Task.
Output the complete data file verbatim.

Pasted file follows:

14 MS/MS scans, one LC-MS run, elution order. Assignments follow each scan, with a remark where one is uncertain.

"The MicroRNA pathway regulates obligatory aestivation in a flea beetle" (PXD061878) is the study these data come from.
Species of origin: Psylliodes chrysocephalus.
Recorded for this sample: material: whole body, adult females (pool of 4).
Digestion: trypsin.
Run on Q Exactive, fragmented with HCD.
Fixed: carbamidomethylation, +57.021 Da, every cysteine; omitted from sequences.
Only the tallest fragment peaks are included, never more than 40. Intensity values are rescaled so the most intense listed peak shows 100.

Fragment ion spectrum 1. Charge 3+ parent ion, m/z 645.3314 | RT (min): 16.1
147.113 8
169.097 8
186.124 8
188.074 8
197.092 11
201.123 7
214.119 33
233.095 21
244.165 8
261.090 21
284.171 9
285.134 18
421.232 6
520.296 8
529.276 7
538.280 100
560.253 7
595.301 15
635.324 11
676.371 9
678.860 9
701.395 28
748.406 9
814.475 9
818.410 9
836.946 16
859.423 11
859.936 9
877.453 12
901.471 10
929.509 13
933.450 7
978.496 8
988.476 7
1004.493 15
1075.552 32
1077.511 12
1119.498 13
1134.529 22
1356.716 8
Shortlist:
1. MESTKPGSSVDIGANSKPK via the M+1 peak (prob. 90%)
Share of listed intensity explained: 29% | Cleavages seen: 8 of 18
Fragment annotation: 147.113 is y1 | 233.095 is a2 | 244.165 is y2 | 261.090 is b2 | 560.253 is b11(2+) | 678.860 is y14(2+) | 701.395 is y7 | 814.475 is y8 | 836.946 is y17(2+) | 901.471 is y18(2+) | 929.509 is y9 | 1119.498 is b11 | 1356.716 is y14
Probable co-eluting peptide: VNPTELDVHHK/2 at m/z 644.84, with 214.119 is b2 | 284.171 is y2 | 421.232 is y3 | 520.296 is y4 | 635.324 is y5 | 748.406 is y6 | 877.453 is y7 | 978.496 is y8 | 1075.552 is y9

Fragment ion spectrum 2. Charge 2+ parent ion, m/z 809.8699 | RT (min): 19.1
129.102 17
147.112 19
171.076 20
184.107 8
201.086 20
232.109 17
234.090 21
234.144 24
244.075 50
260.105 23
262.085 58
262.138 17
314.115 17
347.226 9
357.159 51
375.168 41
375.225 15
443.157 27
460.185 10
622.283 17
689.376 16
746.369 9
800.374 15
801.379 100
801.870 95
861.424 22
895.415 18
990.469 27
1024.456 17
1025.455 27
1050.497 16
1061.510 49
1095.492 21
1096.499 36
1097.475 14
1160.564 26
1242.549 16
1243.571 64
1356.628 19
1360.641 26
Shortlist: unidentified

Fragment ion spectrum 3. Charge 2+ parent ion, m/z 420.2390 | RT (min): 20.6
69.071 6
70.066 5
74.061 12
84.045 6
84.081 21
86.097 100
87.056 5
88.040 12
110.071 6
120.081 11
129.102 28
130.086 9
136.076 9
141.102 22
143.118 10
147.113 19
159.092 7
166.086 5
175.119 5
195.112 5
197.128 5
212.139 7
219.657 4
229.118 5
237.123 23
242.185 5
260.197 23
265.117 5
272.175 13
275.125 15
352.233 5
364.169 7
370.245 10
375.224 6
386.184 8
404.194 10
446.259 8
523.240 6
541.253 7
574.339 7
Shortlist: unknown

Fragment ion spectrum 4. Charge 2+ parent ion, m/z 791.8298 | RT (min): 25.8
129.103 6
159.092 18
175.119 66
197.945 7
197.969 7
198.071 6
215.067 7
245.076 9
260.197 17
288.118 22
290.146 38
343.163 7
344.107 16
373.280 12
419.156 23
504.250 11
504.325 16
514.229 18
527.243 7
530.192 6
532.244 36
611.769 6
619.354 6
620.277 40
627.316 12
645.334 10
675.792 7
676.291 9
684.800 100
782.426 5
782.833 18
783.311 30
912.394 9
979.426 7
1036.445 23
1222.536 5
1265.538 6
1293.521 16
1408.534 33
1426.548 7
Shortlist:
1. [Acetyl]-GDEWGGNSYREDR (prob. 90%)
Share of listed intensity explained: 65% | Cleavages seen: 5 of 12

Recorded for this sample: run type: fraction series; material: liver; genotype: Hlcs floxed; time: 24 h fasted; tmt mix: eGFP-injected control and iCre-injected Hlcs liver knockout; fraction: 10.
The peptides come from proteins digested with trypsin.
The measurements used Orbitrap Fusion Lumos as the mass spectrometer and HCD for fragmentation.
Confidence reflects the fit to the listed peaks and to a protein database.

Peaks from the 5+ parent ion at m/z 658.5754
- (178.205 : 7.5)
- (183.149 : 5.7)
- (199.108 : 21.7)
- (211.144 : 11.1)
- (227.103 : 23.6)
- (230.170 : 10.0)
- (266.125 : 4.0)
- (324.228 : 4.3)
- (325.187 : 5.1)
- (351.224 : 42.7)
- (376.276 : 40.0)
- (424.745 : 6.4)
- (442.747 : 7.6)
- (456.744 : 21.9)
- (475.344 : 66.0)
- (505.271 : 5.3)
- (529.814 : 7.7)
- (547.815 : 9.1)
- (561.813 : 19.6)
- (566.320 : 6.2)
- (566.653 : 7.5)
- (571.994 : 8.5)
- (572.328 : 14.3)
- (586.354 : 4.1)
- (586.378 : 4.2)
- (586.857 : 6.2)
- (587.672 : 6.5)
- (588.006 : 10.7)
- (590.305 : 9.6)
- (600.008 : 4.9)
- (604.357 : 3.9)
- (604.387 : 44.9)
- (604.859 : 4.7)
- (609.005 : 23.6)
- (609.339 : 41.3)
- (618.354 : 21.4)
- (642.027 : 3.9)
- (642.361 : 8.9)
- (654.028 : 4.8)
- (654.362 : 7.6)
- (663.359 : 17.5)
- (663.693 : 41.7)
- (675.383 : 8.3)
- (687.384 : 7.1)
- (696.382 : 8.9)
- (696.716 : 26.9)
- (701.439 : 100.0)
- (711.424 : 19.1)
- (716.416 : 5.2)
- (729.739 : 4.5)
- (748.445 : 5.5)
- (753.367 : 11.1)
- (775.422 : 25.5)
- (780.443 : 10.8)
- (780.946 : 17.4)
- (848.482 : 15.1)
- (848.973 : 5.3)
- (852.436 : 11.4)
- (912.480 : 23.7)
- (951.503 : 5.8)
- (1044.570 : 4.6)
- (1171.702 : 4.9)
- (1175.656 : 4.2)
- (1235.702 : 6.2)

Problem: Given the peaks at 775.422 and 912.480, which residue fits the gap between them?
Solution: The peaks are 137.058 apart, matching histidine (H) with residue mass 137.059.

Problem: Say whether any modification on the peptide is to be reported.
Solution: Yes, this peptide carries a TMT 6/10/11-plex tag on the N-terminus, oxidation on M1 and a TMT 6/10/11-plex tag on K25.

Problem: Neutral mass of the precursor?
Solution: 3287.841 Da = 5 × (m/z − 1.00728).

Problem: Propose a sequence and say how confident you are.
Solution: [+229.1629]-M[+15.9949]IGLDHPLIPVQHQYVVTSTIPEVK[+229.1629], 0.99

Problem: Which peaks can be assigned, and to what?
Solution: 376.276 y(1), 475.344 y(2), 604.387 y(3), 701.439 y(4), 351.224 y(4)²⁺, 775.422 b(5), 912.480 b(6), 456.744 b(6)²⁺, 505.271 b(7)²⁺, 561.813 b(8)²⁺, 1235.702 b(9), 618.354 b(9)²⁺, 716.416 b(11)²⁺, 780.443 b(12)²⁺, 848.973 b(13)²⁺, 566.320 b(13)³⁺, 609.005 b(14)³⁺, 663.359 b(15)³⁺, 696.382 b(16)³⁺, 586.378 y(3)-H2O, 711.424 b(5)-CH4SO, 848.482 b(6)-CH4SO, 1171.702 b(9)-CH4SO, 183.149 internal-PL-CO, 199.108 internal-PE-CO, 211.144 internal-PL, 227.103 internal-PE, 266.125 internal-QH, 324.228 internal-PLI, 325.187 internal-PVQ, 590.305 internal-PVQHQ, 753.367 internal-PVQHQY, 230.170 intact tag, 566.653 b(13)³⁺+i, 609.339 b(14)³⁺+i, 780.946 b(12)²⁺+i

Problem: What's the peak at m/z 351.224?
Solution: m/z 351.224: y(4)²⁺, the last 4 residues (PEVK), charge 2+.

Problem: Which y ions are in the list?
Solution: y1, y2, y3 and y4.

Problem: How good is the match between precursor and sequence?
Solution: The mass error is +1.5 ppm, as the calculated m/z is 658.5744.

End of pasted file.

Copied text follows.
14 MS/MS scans, one LC-MS run, elution order. Assignments follow each scan, with a remark where one is uncertain.

"The MicroRNA pathway regulates obligatory aestivation in a flea beetle" (PXD061878) is the study these data come from.
Species of origin: Psylliodes chrysocephalus.
Recorded for this sample: material: whole body, adult females (pool of 4).
Digestion: trypsin.
Run on Q Exactive, fragmented with HCD.
Fixed: carbamidomethylation, +57.021 Da, every cysteine; omitted from sequences.
Only the tallest fragment peaks are included, never more than 40. Intensity values are rescaled so the most intense listed peak shows 100.

Fragment ion spectrum 1. Charge 3+ parent ion, m/z 645.3314 | RT (min): 16.1
147.113 8
169.097 8
186.124 8
188.074 8
197.092 11
201.123 7
214.119 33
233.095 21
244.165 8
261.090 21
284.171 9
285.134 18
421.232 6
520.296 8
529.276 7
538.280 100
560.253 7
595.301 15
635.324 11
676.371 9
678.860 9
701.395 28
748.406 9
814.475 9
818.410 9
836.946 16
859.423 11
859.936 9
877.453 12
901.471 10
929.509 13
933.450 7
978.496 8
988.476 7
1004.493 15
1075.552 32
1077.511 12
1119.498 13
1134.529 22
1356.716 8
Shortlist:
1. MESTKPGSSVDIGANSKPK via the M+1 peak (prob. 90%)
Share of listed intensity explained: 29% | Cleavages seen: 8 of 18
Fragment annotation: 147.113 is y1 | 233.095 is a2 | 244.165 is y2 | 261.090 is b2 | 560.253 is b11(2+) | 678.860 is y14(2+) | 701.395 is y7 | 814.475 is y8 | 836.946 is y17(2+) | 901.471 is y18(2+) | 929.509 is y9 | 1119.498 is b11 | 1356.716 is y14
Probable co-eluting peptide: VNPTELDVHHK/2 at m/z 644.84, with 214.119 is b2 | 284.171 is y2 | 421.232 is y3 | 520.296 is y4 | 635.324 is y5 | 748.406 is y6 | 877.453 is y7 | 978.496 is y8 | 1075.552 is y9

Fragment ion spectrum 2. Charge 2+ parent ion, m/z 809.8699 | RT (min): 19.1
129.102 17
147.112 19
171.076 20
184.107 8
201.086 20
232.109 17
234.090 21
234.144 24
244.075 50
260.105 23
262.085 58
262.138 17
314.115 17
347.226 9
357.159 51
375.168 41
375.225 15
443.157 27
460.185 10
622.283 17
689.376 16
746.369 9
800.374 15
801.379 100
801.870 95
861.424 22
895.415 18
990.469 27
1024.456 17
1025.455 27
1050.497 16
1061.510 49
1095.492 21
1096.499 36
1097.475 14
1160.564 26
1242.549 16
1243.571 64
1356.628 19
1360.641 26
Shortlist: unidentified

Fragment ion spectrum 3. Charge 2+ parent ion, m/z 420.2390 | RT (min): 20.6
69.071 6
70.066 5
74.061 12
84.045 6
84.081 21
86.097 100
87.056 5
88.040 12
110.071 6
120.081 11
129.102 28
130.086 9
136.076 9
141.102 22
143.118 10
147.113 19
159.092 7
166.086 5
175.119 5
195.112 5
197.128 5
212.139 7
219.657 4
229.118 5
237.123 23
242.185 5
260.197 23
265.117 5
272.175 13
275.125 15
352.233 5
364.169 7
370.245 10
375.224 6
386.184 8
404.194 10
446.259 8
523.240 6
541.253 7
574.339 7
Shortlist: unknown

Fragment ion spectrum 4. Charge 2+ parent ion, m/z 791.8298 | RT (min): 25.8
129.103 6
159.092 18
175.119 66
197.945 7
197.969 7
198.071 6
215.067 7
245.076 9
260.197 17
288.118 22
290.146 38
343.163 7
344.107 16
373.280 12
419.156 23
504.250 11
504.325 16
514.229 18
527.243 7
530.192 6
532.244 36
611.769 6
619.354 6
620.277 40
627.316 12
645.334 10
675.792 7
676.291 9
684.800 100
782.426 5
782.833 18
783.311 30
912.394 9
979.426 7
1036.445 23
1222.536 5
1265.538 6
1293.521 16
1408.534 33
1426.548 7
Shortlist:
1. [Acetyl]-GDEWGGNSYREDR (prob. 90%)
Share of listed intensity explained: 65% | Cleavages seen: 5 of 12

Recorded for this sample: run type: fraction series; material: liver; genotype: Hlcs floxed; time: 24 h fasted; tmt mix: eGFP-injected control and iCre-injected Hlcs liver knockout; fraction: 10.
The peptides come from proteins digested with trypsin.
The measurements used Orbitrap Fusion Lumos as the mass spectrometer and HCD for fragmentation.
Confidence reflects the fit to the listed peaks and to a protein database.

Peaks from the 5+ parent ion at m/z 658.5754
- (178.205 : 7.5)
- (183.149 : 5.7)
- (199.108 : 21.7)
- (211.144 : 11.1)
- (227.103 : 23.6)
- (230.170 : 10.0)
- (266.125 : 4.0)
- (324.228 : 4.3)
- (325.187 : 5.1)
- (351.224 : 42.7)
- (376.276 : 40.0)
- (424.745 : 6.4)
- (442.747 : 7.6)
- (456.744 : 21.9)
- (475.344 : 66.0)
- (505.271 : 5.3)
- (529.814 : 7.7)
- (547.815 : 9.1)
- (561.813 : 19.6)
- (566.320 : 6.2)
- (566.653 : 7.5)
- (571.994 : 8.5)
- (572.328 : 14.3)
- (586.354 : 4.1)
- (586.378 : 4.2)
- (586.857 : 6.2)
- (587.672 : 6.5)
- (588.006 : 10.7)
- (590.305 : 9.6)
- (600.008 : 4.9)
- (604.357 : 3.9)
- (604.387 : 44.9)
- (604.859 : 4.7)
- (609.005 : 23.6)
- (609.339 : 41.3)
- (618.354 : 21.4)
- (642.027 : 3.9)
- (642.361 : 8.9)
- (654.028 : 4.8)
- (654.362 : 7.6)
- (663.359 : 17.5)
- (663.693 : 41.7)
- (675.383 : 8.3)
- (687.384 : 7.1)
- (696.382 : 8.9)
- (696.716 : 26.9)
- (701.439 : 100.0)
- (711.424 : 19.1)
- (716.416 : 5.2)
- (729.739 : 4.5)
- (748.445 : 5.5)
- (753.367 : 11.1)
- (775.422 : 25.5)
- (780.443 : 10.8)
- (780.946 : 17.4)
- (848.482 : 15.1)
- (848.973 : 5.3)
- (852.436 : 11.4)
- (912.480 : 23.7)
- (951.503 : 5.8)
- (1044.570 : 4.6)
- (1171.702 : 4.9)
- (1175.656 : 4.2)
- (1235.702 : 6.2)

Problem: Given the peaks at 775.422 and 912.480, which residue fits the gap between them?
Solution: The peaks are 137.058 apart, matching histidine (H) with residue mass 137.059.

Problem: Say whether any modification on the peptide is to be reported.
Solution: Yes, this peptide carries a TMT 6/10/11-plex tag on the N-terminus, oxidation on M1 and a TMT 6/10/11-plex tag on K25.

Problem: Neutral mass of the precursor?
Solution: 3287.841 Da = 5 × (m/z − 1.00728).

Problem: Propose a sequence and say how confident you are.
Solution: [+229.1629]-M[+15.9949]IGLDHPLIPVQHQYVVTSTIPEVK[+229.1629], 0.99

Problem: Which peaks can be assigned, and to what?
Solution: 376.276 y(1), 475.344 y(2), 604.387 y(3), 701.439 y(4), 351.224 y(4)²⁺, 775.422 b(5), 912.480 b(6), 456.744 b(6)²⁺, 505.271 b(7)²⁺, 561.813 b(8)²⁺, 1235.702 b(9), 618.354 b(9)²⁺, 716.416 b(11)²⁺, 780.443 b(12)²⁺, 848.973 b(13)²⁺, 566.320 b(13)³⁺, 609.005 b(14)³⁺, 663.359 b(15)³⁺, 696.382 b(16)³⁺, 586.378 y(3)-H2O, 711.424 b(5)-CH4SO, 848.482 b(6)-CH4SO, 1171.702 b(9)-CH4SO, 183.149 internal-PL-CO, 199.108 internal-PE-CO, 211.144 internal-PL, 227.103 internal-PE, 266.125 internal-QH, 324.228 internal-PLI, 325.187 internal-PVQ, 590.305 internal-PVQHQ, 753.367 internal-PVQHQY, 230.170 intact tag, 566.653 b(13)³⁺+i, 609.339 b(14)³⁺+i, 780.946 b(12)²⁺+i

Problem: What's the peak at m/z 351.224?
Solution: m/z 351.224: y(4)²⁺, the last 4 residues (PEVK), charge 2+.

Problem: Which y ions are in the list?
Solution: y1, y2, y3 and y4.

Problem: How good is the match between precursor and sequence?
Solution: The mass error is +1.5 ppm, as the calculated m/z is 658.5744.